The people working on the front lines of this pandemic face a wide and horrifying array of frustrations and struggles on a daily basis. And while we’re not going to suggest that breakouts or other skin issues are anywhere near the top of that list, they can still be annoying and upsetting, and as such, will need dealing with at some point — an endeavor made especially challenging by a significant increase in handwashing and showers, as well as a required, constant wearing of face masks.
As essential hardware store employee Ashley (a pseudonym) explains, “The masks rub in the makeup I wear, so I’ve been getting more pimples on my cheeks, where I never normally got them.” Makeup aside, she also hypothesizes that the blemishes could simply be a result of sweat and dead skin building up in her masks over the course of each and every workday. Likewise, Ashely says her hands in particular have become especially dry lately, a result of the incessant sanitizing she engages in between helping customers.
But since the beginning of quarantine, Ashley and other essential workers have found a few ways to negate the negative effects of their new hygiene habits to help their skin stay healthy and comfortable all the while.
The first and simplest trick Ashley mentions is simply increasing her hand moisturizing frequency to after (almost) every wash. We were recently recommended this same tactic by dermatologist Anthony Rossi, who also provided a bit of advice for those who seem to deal with arid hands no matter how often they moisturize: “If you’re suffering from very dry hands, an easy hack is just to put petroleum jelly on your hands and cover them with socks or cotton gloves at night.” It may feel weird, but you want nice hands, right?
As for dealing with any unsightly results of wearing a gunked-up mask all day, Ashley tells me another essential retail store worker, who works the beauty aisle in her shop, suggested two pieces of advice: Wash your mask often, and employ cosmetic face masks — namely, the clay ones.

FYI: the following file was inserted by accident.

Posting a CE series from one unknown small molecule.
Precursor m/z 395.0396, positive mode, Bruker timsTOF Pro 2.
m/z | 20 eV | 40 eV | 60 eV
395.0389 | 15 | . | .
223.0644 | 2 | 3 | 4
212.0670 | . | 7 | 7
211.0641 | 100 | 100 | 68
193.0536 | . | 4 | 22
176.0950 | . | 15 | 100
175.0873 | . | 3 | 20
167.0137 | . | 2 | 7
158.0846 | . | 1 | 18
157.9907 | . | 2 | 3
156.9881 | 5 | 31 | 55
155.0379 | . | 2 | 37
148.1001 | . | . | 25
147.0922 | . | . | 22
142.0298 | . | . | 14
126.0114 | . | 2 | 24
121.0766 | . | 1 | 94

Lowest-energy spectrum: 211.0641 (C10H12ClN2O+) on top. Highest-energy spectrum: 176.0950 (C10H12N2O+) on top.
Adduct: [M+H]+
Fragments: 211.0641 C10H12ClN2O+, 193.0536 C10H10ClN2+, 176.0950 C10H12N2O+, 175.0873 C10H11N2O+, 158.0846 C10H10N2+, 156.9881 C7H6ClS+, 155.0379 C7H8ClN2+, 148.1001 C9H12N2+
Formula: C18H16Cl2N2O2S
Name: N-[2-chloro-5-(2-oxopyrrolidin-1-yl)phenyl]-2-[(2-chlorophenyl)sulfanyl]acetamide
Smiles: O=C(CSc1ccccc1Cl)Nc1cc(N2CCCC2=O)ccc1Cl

Per that first piece of advice, if you have a cloth face mask, you should really be washing it every single day. While running the laundry that frequently is both absurd and a huge waste of water and power, you can simply soak it in the sink with a little detergent, then let it drip dry overnight. Or if your employer provides you with N95 respirators, Kirsten Koehler, an associate professor of environmental health and engineering at the Johns Hopkins Bloomberg School of Public Health, recently told USA Today that you can reuse them by allowing the mask to disinfect itself in a breathable paper bag for one week. That means you need seven in total — one for each day of the week — so you can have a clean, disinfected mask every morning. Though, if you do a lot of sweating, your face may do better if you simply use a brand new mask each day.
Whatever your face mask situation, occasionally using a cosmetic clay mask can certainly help clear your skin up. As Rossi explained to us a while back, “They’re either made out of clay or salicylic acid, and those really help dry out oily skin. Salicylic acid penetrates pores really well, because it’s lipophilic, which means it’s fat-soluble.” As a result, using a clay mask a couple times a week can help reduce any gunky buildup caused by wearing a safety mask every day.
If all else fails, hey, you can rest easy knowing that no one can see those pimples under your mask anyway.